Mueller’s counterintelligence investigation, explained
What is the counterintelligence investigation?
Mueller’s report is very narrow: it only answers (1) did Russia interfere in our election and did Trump associates enter into an agreement to cooperate with the hacking of stolen materials (eg Podesta’s emails); (2) did Trump obstruct justice? He was only investigating potential crimes. Anything that could not be criminally charged was not in the report.
Mueller’s backers say he did exactly what he was hired to do, within the narrow confines of the special counsel regulations: investigate how the Russians attacked the 2016 election, figure out whether any Americans helped them, and charge any crimes he found along the way.
Mueller was not operating under the independent counsel law that expired in 1999, which allowed Kenneth Starr to examine and report on conduct by President Bill Clinton that wasn’t clearly criminal.
So the counterintelligence investigation would be everything else. It would answer questions like: Does a foreign entity have leverage over Trump? IMO, this is the most important question. There’s no way to charge Trump with a crime for someone else having leverage over him, so it wouldn’t be in the report. Other stuff in the counterintelligence investigation would be basic intelligence like:
- Are they having an affair or do they engage in other embarrassing sexual acts? Do they have the kind of access or information they can trade?
- Do they engage in suspicious travel or have improbable contacts?
- Do they have major character weaknesses like greed or feel slighted by their own government?
- Are they saying or doing things of a political nature that are hard to explain?
An example specific to Trump:
[W]hen Mr. Trump boasted to the Russian foreign minister and ambassador in the Oval Office that he had fired the F.B.I. director, it raised only the possibility — a “circumstantial inference,” as it’s called in counterintelligence — that the president was wittingly working on behalf of the Russians. This apparent desire to please these officials indicates a high level of Russian influence and, in the context of other actions that pleased Mr. Putin, like his sudden decision to withdraw American troops from Syria — could support a modest to high level of confidence in that conclusion.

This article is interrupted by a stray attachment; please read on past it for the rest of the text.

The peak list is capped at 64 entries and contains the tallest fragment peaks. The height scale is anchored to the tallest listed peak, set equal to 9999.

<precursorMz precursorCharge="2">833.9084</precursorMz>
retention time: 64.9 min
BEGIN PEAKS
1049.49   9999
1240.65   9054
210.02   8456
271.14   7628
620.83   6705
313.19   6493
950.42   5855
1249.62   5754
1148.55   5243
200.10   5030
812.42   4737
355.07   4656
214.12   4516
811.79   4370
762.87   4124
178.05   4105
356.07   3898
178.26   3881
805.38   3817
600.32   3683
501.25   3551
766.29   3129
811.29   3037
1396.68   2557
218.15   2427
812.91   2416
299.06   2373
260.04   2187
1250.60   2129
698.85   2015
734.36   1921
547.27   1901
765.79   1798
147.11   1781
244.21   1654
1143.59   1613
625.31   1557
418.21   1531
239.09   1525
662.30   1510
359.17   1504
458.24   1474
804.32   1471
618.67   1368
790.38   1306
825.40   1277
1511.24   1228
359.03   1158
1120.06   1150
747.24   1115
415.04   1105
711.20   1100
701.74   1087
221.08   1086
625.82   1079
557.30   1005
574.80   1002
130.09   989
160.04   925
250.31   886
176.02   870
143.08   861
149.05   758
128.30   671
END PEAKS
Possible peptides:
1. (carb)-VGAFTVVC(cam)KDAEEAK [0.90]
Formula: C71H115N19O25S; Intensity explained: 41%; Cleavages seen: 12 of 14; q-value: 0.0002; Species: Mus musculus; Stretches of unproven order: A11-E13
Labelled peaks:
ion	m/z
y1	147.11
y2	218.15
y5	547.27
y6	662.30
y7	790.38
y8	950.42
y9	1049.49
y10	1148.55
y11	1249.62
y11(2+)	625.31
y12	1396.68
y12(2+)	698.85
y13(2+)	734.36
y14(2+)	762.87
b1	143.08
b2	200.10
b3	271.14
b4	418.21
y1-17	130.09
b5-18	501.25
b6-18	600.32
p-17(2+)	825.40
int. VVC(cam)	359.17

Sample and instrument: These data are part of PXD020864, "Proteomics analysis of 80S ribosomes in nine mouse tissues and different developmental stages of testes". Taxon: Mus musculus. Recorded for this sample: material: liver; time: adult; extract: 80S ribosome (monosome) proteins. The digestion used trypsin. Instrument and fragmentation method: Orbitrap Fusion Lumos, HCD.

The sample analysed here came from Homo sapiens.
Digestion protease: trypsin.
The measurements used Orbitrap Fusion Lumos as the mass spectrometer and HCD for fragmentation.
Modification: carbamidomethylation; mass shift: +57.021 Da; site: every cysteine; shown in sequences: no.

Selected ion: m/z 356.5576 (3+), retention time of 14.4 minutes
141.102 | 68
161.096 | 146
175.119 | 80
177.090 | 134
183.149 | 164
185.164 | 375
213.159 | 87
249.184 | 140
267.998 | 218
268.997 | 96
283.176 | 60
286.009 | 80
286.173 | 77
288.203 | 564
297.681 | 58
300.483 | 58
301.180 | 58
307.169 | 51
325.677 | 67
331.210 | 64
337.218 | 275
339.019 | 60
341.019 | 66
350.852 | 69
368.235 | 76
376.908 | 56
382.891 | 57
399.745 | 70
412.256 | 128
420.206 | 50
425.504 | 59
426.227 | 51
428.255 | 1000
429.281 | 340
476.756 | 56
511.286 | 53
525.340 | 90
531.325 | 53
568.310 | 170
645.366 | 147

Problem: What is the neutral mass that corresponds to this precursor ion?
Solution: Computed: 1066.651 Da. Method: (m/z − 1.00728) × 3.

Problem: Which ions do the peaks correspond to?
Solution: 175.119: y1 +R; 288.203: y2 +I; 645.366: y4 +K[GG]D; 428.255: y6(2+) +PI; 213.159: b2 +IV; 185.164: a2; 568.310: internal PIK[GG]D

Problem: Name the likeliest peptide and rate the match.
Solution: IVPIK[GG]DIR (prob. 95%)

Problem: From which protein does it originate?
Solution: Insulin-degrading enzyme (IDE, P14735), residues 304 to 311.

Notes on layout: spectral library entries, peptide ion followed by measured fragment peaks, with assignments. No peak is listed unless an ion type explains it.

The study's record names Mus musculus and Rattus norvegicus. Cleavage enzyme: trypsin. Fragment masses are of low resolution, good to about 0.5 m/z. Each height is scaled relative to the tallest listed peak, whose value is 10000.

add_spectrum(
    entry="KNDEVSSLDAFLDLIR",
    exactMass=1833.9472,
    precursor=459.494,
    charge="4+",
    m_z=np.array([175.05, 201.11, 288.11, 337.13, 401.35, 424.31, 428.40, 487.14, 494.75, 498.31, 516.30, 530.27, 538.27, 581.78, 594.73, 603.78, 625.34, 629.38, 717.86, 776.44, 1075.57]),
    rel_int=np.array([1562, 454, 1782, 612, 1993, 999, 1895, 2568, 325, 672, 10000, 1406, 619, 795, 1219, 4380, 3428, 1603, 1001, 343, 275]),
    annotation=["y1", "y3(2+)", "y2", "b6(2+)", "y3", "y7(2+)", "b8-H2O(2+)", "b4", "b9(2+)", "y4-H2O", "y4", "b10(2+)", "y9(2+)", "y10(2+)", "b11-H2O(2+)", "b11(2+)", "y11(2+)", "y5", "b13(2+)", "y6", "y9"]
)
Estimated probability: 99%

As Lawfare explains, the counterintelligence report was always going to be the juicier and more significant one:
The special counsel’s prosecution and declination decisions tell only a small part of the story that all Americans, and their elected representatives, should care deeply about. After all, criminal culpability is not the standard by which someone’s fitness to be elected to the office of president of the United States, or in this case to remain in that office, should be judged. As some observers have correctly explained in recent days, this distinction goes to the heart of the difference between a criminal investigation, on the one hand, and a counterintelligence investigation, on the other.
Chairman of the House Intelligence Committee Adam Schiff is focusing on the counterintelligence aspect (see more below):
“I certainly agree that the counterintelligence investigation may be more important than the criminal investigation because it goes to a present threat to our national security — whether the president and anybody around him are compromised by a foreign power,” Schiff said. “That’s not necessarily an issue that can be covered in indictments.”
In fact, most FBI counterintelligence investigations don’t result in criminal charges, experts say, because they tend to involve secret intelligence that either can’t be used in court or doesn’t add up to proof beyond a reasonable doubt. If the FBI assesses that a government official is compromised by a foreign adversary, officials often will quietly remove that person from a sensitive role or wall him or her off from classified information.